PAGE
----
WikiLeaks Chief Julian Assange’s appeal has been allowed to the Supreme Court of Britain. The highest court of Britain will now decide whether he should be extradited to Stockholm, the capital of Sweden, to be tried for the alleged charges of molestation and rape of two women. The former hacker has been battling the extradition since a lower court ruled that he be extradited to Sweden to face the charges of sexual assault.
The long drawn out legal battle, WikiLeaks Chief Julian Assange will put forth his final plea to the highest court of London to reverse its decision to avoid his extradition to Sweden. Julian Assange was arrested a year back on allegations of sexual assault. A plea has been presented before the two Judges of the High Court for an appeal to the Supreme Court. For an appeal to be granted, the two judges should hold that there is a question of general public importance involved in the case.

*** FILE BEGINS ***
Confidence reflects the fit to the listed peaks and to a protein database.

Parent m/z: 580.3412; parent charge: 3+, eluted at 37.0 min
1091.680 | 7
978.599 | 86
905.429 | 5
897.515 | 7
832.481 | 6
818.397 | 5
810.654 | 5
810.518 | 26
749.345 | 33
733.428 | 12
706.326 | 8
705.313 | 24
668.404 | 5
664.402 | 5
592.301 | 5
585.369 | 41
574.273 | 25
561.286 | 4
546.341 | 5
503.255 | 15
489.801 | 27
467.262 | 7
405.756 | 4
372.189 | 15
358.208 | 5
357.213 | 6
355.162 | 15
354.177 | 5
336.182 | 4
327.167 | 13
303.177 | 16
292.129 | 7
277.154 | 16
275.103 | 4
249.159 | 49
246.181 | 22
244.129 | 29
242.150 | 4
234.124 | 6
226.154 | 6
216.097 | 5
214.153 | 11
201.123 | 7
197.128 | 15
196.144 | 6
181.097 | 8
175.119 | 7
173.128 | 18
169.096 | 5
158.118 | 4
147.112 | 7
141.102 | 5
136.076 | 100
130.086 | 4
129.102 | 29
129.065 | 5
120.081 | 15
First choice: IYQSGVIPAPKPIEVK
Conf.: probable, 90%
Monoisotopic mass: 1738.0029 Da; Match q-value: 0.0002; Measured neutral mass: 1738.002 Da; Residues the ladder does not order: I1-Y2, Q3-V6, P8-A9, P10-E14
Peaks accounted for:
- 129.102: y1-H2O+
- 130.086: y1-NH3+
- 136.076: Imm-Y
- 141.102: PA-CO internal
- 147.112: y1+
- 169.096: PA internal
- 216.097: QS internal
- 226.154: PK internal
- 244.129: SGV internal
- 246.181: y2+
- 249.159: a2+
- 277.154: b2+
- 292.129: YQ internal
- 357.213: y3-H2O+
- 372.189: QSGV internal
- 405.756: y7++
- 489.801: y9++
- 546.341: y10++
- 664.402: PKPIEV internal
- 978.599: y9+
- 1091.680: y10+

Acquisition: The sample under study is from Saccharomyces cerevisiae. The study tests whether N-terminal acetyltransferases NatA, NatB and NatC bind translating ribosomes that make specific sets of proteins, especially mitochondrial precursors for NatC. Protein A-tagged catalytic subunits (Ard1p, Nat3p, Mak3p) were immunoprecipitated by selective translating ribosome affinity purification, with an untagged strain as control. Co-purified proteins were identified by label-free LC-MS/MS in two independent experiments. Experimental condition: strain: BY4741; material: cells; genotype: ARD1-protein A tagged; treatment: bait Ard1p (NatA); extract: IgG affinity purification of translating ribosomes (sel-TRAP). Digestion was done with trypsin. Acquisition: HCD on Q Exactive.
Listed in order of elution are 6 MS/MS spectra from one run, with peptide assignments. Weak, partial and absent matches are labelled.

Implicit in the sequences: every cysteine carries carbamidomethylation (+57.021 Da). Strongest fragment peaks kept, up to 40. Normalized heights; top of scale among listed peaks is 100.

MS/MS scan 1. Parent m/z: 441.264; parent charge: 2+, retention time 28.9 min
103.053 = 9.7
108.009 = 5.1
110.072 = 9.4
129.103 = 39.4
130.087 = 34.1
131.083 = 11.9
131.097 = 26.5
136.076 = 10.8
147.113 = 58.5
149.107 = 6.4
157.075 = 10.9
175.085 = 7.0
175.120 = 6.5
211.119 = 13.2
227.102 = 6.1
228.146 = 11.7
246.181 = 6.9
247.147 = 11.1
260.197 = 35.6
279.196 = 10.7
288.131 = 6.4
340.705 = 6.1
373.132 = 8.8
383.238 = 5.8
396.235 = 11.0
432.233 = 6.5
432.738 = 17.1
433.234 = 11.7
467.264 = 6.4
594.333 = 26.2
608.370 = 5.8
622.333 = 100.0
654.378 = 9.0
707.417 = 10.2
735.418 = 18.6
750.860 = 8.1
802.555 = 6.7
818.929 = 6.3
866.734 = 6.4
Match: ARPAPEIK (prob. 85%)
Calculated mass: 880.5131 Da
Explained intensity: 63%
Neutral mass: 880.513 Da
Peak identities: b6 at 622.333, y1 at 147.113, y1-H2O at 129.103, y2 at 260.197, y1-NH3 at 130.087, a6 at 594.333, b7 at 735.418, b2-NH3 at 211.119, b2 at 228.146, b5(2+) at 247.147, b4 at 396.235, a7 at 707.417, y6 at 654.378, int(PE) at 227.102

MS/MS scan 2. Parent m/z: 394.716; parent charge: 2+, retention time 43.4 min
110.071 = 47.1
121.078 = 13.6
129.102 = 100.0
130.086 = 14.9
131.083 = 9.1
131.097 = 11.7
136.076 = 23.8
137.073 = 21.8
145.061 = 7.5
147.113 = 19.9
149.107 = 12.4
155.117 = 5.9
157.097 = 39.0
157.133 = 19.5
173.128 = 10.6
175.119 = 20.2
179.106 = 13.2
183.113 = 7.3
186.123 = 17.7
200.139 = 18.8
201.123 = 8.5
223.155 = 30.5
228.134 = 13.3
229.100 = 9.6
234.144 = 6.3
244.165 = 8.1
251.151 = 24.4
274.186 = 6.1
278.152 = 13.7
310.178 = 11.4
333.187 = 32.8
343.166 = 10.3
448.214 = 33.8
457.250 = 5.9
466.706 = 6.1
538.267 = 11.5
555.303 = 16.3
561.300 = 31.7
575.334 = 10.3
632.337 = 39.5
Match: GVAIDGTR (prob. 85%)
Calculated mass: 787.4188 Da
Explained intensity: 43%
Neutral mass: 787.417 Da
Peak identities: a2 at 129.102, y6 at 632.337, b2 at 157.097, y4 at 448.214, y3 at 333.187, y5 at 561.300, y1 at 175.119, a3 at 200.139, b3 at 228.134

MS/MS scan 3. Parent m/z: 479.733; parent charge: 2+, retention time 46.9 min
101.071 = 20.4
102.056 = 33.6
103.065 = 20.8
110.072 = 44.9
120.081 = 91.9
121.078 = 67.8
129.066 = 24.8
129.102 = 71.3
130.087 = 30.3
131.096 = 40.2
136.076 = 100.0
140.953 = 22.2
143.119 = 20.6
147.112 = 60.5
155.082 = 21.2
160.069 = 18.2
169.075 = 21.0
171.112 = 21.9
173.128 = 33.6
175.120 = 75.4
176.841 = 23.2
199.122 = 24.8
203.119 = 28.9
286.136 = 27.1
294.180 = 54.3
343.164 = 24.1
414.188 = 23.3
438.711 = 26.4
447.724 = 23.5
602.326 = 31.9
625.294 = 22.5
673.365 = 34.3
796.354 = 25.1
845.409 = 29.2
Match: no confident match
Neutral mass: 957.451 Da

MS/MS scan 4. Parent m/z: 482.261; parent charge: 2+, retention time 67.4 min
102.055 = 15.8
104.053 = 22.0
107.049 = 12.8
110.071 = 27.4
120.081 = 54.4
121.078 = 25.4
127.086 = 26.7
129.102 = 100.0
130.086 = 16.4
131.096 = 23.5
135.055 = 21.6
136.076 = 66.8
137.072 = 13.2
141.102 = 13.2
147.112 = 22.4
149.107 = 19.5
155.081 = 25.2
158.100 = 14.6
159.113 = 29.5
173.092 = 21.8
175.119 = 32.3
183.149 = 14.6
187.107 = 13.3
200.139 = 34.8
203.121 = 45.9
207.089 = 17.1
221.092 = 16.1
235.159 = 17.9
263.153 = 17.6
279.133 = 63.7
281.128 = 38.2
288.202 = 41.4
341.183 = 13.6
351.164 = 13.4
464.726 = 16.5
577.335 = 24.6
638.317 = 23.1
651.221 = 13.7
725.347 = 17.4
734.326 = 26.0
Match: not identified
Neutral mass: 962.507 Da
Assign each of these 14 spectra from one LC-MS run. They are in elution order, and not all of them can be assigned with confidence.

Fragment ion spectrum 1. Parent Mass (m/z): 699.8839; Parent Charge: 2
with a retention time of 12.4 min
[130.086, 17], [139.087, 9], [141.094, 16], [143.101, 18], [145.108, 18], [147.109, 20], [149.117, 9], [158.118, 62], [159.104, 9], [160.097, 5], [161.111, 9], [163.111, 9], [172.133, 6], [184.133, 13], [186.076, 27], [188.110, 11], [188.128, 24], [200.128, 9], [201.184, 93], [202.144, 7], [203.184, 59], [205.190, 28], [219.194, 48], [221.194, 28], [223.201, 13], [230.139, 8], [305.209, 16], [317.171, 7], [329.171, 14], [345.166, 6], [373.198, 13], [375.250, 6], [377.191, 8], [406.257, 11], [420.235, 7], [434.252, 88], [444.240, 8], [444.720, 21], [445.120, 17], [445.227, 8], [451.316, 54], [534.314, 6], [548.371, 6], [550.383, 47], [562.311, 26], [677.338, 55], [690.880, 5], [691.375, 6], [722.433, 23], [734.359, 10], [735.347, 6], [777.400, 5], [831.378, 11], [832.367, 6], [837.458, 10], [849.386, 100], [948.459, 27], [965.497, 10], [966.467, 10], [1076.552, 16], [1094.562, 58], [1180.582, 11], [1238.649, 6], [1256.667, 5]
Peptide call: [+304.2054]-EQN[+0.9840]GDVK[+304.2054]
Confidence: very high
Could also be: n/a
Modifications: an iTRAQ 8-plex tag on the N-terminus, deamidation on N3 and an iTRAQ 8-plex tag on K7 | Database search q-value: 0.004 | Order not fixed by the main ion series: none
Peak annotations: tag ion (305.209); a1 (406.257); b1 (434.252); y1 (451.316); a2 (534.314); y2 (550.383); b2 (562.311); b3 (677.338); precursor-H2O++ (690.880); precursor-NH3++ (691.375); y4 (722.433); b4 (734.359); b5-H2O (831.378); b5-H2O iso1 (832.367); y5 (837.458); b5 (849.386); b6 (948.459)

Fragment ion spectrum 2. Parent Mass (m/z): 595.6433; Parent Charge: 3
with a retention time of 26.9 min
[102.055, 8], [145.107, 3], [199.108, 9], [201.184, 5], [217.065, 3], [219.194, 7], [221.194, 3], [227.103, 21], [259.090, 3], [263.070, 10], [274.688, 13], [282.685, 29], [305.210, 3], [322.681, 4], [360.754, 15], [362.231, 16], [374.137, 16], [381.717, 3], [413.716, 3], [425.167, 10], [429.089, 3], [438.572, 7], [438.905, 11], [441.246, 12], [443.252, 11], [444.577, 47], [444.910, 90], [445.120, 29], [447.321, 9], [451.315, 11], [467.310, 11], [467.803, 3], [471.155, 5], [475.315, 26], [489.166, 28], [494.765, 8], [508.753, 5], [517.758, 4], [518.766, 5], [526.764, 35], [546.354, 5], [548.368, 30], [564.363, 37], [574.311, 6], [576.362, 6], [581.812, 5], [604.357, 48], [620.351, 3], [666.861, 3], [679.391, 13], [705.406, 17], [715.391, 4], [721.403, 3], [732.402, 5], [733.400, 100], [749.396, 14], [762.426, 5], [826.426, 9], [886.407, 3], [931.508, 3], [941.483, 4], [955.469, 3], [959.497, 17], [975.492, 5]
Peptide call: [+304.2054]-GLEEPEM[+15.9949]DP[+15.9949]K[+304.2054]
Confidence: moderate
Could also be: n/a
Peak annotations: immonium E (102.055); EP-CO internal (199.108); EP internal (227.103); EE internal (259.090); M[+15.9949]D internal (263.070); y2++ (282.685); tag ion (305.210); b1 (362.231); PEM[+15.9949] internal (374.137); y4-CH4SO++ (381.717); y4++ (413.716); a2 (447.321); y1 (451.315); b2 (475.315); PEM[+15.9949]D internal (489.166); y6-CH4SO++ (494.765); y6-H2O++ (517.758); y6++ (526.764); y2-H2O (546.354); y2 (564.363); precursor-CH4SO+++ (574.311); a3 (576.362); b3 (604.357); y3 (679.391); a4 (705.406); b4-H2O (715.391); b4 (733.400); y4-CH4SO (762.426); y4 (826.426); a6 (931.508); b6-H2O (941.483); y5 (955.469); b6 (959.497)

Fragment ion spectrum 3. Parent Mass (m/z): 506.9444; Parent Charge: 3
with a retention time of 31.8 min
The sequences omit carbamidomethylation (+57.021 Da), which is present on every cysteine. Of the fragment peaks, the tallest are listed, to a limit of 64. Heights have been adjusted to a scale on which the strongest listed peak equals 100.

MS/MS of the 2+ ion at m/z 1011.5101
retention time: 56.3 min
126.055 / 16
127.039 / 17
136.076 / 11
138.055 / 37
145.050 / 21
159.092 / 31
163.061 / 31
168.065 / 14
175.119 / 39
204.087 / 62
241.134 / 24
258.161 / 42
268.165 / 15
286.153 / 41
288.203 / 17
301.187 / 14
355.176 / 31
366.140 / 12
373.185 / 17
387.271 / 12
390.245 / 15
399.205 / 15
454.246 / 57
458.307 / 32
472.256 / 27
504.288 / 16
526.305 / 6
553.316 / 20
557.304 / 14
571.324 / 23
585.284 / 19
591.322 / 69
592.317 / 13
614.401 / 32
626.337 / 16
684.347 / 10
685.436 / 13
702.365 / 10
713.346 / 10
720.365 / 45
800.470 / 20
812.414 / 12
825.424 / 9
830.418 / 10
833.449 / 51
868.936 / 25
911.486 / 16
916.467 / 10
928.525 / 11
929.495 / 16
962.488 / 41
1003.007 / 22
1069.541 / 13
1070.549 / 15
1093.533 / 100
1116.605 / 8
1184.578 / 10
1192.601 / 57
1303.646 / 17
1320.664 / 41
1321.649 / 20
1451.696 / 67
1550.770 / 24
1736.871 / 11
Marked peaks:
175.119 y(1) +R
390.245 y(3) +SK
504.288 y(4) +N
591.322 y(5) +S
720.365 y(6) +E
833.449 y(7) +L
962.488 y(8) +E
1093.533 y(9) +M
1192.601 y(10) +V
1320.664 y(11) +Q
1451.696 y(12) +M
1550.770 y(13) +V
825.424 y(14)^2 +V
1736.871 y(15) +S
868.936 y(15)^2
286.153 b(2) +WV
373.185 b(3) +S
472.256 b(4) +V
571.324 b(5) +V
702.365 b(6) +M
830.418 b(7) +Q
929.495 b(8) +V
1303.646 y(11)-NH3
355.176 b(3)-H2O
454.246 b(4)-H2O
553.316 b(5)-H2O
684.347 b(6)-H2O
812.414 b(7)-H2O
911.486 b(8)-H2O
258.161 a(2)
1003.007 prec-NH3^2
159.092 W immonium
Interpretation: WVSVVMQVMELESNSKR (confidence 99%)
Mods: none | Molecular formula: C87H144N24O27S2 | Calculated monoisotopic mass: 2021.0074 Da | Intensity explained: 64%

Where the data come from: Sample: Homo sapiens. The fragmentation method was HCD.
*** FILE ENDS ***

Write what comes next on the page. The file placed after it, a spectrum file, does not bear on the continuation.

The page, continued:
Julian Assange is facing extradition charges as London court will rule on Wednesday whether WikiLeaks’ founder, who angered the US government by publishing thousands of secret diplomatic memos, can be extradited from Britain to Sweden for questioning over alleged sexual crimes. With its finances under pressure and some of its biggest revelations already public, WikiLeaks may not have the strength to survive if Britain’s high court judge decides on Wednesday in favour of a Swedish request to extradite Julian Assange to face trial over rape allegations, some experts argue.
Civil rights campaigners were sparked as the British government has been accused of spying on WikiLeaks founder Julian Assange. In the latest video release by WikiLeaks, it is been claimed that in order to keep track of people visiting him, three cameras have been erected outside the entrance of his temporary home in Ellingham Hall, Norfolk.